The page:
Wood, doesn't grow on trees

Updated: Mar 23

I firstly came up with the idea for this post because of some worrying attitudes I have seen in people where wood is concerned. To some, wood is only a resource for burning and has no other value. Fallen or cut hardwood trees are cut up solely for the purpose of generating revenue as firewood. This in my opinion is absolutely criminal. Hardwood trees take decades to mature and once burned are gone forever. Conifers are much better suited as firewood as they grow very fast in this climate and are already largely grown for it here. There is currently a shortage of hardwood trees all over this country and it only seems to be getting worse.

Secondly, I wanted to mention how hard it is to source hardwood trees for my craft. They never seem to grow next to a road with easy access for a van but quite often in boggy fields in the middle of nowhere. I have often arrived too late to the site of a fallen tree which was cut into firewood logs. Too often I hear a phrase like, 'pity you didn't call last week, I cut up a big tree for firewood'.

I have had a very small percentage of customers who can't figure out why I charge €20 for a small item or €120 for a bowl and I get the 'Sure 'tis only wood' comment. The view here I think is that certain people have been brought up to believe that wood is almost worthless in value outside of heating a sitting room. Nothing could be further from the truth. It can take decades for a tree to grow and mature and then months or years to dry pieces before working on them. Add in the time it takes to create a beautiful wooden piece and you are looking at something that is almost priceless ( I wish ). Wood is very heavy & full of water and needs great care and skill to get from raw material to finished piece. I wish people would see the value like I do. I am afraid that trees will have to nearly die out before people will start doing something about it.

When man first stepped on this island 9,000 years ago it was covered in lush forests of Oak and Elm with Conifers growing on areas of poor soil. Ash came 500 and again 2,000 years later. The entire island of Ireland was once covered in woodland accounting for over 90% land coverage. Years of increased population and farming ate into this vast woodland without too much damage to the overall coverage.

Closer to the modern era the explosive rise in population, shipbuilding and the onset of the Industrial Revolution saw huge areas of this country deforested. This behaviour increased rapidly from the 16th Century onward until woodland accounted for just 1.5% of the island. Forestry preservation initiatives from the 1700s created a modest comeback from that low percentage and right up to today the effort is very small. Government initiatives are focused mainly on harvesting cash crops of fast growing conifers and very little hardwood planting is carried out. This is why you see acres of unsightly stumps around the country. Today forestry coverage stands around 10% and doesn't show signs of improving.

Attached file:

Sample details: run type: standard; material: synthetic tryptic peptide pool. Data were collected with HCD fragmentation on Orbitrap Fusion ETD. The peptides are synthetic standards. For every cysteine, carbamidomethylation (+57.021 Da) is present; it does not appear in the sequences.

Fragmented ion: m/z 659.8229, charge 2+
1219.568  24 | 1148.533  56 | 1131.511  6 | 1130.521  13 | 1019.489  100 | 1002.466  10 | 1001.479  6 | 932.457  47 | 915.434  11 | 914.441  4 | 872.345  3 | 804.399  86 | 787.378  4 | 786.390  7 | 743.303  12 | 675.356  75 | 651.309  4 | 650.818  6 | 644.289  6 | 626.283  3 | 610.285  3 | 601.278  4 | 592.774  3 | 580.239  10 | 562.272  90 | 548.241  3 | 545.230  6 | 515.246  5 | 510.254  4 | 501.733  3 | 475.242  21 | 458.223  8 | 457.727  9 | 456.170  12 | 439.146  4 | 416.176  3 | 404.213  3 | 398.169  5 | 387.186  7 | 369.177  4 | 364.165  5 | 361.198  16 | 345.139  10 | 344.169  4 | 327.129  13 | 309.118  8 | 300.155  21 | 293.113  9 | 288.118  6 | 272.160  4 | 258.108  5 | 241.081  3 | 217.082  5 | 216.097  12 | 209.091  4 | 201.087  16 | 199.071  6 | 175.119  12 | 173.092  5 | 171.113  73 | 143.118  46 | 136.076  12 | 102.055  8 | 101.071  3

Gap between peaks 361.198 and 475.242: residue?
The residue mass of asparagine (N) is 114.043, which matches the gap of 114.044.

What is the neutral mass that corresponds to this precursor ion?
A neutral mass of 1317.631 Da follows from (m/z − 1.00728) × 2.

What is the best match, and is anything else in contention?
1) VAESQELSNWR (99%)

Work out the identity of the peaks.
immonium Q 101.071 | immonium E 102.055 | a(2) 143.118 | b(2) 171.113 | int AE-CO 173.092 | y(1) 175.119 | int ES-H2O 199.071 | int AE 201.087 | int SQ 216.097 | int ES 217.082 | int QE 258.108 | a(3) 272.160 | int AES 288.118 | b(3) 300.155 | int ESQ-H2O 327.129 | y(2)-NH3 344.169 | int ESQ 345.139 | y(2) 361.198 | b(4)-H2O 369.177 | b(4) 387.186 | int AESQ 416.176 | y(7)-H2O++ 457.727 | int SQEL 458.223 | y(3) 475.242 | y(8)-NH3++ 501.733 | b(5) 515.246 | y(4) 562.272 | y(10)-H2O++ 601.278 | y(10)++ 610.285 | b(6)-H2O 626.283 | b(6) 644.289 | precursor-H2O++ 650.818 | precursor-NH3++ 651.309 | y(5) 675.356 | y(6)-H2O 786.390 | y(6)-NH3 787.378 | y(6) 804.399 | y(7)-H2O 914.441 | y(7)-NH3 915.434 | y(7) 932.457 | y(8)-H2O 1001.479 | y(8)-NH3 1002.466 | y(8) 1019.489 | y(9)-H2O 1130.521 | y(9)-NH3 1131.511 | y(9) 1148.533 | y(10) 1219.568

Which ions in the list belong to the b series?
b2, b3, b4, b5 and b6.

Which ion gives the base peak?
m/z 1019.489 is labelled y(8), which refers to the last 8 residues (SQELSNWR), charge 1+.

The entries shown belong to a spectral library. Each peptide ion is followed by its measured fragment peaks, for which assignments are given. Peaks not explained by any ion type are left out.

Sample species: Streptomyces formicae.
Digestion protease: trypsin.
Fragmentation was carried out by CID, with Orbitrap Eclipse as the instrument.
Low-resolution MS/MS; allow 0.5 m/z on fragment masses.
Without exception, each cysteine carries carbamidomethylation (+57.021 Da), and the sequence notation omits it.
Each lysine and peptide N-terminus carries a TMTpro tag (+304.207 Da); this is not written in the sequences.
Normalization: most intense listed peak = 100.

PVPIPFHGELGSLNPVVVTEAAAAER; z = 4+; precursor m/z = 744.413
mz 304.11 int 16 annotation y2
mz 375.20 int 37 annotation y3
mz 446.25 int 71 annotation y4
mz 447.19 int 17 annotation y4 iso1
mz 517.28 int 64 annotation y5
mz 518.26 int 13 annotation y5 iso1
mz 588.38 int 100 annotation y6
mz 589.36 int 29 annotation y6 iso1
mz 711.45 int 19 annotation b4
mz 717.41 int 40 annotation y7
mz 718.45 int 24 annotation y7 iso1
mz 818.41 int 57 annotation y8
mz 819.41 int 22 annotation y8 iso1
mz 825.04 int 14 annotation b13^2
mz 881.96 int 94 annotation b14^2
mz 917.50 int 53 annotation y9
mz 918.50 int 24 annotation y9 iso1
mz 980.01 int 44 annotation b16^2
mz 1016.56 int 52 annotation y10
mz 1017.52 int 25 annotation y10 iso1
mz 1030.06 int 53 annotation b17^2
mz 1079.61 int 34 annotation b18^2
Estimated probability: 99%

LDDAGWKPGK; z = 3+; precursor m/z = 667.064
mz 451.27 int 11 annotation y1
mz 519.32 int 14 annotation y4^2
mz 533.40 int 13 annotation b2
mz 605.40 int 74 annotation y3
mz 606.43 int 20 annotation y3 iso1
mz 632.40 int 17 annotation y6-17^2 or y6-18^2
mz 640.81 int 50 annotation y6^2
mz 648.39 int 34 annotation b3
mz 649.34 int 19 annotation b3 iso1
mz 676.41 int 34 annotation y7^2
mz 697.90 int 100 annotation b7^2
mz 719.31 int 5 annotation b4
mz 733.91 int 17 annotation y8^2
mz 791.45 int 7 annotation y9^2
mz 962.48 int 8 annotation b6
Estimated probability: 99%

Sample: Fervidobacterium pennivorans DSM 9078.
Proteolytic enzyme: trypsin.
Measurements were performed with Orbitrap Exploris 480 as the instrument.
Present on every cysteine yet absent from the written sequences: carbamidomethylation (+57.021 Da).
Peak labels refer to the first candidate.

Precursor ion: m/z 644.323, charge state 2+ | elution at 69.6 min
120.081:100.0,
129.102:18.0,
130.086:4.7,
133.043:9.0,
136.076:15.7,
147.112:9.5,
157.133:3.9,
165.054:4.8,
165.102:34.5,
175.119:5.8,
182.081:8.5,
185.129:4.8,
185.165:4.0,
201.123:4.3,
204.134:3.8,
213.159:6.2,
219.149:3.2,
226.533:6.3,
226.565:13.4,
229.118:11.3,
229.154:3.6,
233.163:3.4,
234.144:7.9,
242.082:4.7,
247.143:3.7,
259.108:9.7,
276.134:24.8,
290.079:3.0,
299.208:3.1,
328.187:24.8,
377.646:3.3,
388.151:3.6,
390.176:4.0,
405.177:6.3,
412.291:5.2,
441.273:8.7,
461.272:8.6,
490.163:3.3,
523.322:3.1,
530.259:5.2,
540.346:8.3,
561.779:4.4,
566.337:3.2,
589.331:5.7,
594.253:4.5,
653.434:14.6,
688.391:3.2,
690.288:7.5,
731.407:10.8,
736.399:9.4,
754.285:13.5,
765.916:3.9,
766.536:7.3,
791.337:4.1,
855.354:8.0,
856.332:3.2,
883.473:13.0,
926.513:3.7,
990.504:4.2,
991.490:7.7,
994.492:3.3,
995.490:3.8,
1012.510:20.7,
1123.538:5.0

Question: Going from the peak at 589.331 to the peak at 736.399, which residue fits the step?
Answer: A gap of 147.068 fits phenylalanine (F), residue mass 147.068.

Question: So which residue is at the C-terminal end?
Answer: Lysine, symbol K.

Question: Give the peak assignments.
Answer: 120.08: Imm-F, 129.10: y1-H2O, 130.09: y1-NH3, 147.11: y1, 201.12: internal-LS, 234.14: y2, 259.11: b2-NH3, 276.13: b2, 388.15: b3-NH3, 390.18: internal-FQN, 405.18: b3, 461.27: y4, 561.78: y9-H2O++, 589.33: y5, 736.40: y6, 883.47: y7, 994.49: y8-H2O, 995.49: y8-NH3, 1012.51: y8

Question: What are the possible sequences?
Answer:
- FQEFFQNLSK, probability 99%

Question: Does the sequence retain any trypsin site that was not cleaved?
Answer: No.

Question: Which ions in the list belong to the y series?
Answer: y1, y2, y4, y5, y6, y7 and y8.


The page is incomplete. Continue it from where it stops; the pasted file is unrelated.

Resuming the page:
I believe the government should subsidize farmers ( and other large land owners) to plant hardwood trees in fields all over their properties. Hardwood trees are not profitable due to the time it takes to mature so would be considered a future investment on behalf of the Irish people and mankind in general. If every Farmer planted 10 - 20 hardwood trees per year it would be an incredible gesture and wouldn't cost a great deal. Since farming is another reason for deforestation in the past I think it would be fitting to put some trees back on the land. These trees would offer protection for animals and against storms and would put some beauty back into the landscape while benefiting future generations.

I recently learned of a new development in drone technology which can shoot seeds into the soil from above and is capable of planting 100,000 seeds a day in largely inaccessible areas. See it here This could be an extremely valuable tool for the Irish Government to invest in. With an estimated 15 billion trees cut down each year worldwide it's high time something serious is done to reverse years of mass deforestation.

Since I have worked with wood for over half my life I wanted to plant hardwood trees myself to preserve the future. Unfortunately I do not own any land where trees can be planted. Matt Jones, another Woodturner from Sligo mentioned an organisation called Hometree where he donated money to help plant new hardwood trees on the west coast. I thought it was a brilliant idea and I have since made my first donation for 2017 and plan to donate a small portion from each bowl sale going forward.

Going back to the title of the post, it might sound like an odd title but I wanted to point out that I see wood as rare & precious and should not be taken for granted. If a hardwood tree falls on your property, think about a woodturner like me who will cut useful sections out of the tree and make you something in return. You will still get firewood out of the tree but you may also get a bowl, ornament or other turned piece to display in your home. The woodturner will also get some wood to work with as a fee, everybody wins!

Plant a tree today if you have the space or alternatively support Hometree Future generations will thank you!

You can visit my shop and see how these trees end up here

Look for these Hashtags on Facebook and Instagram #MadeinTralee #LoveTralee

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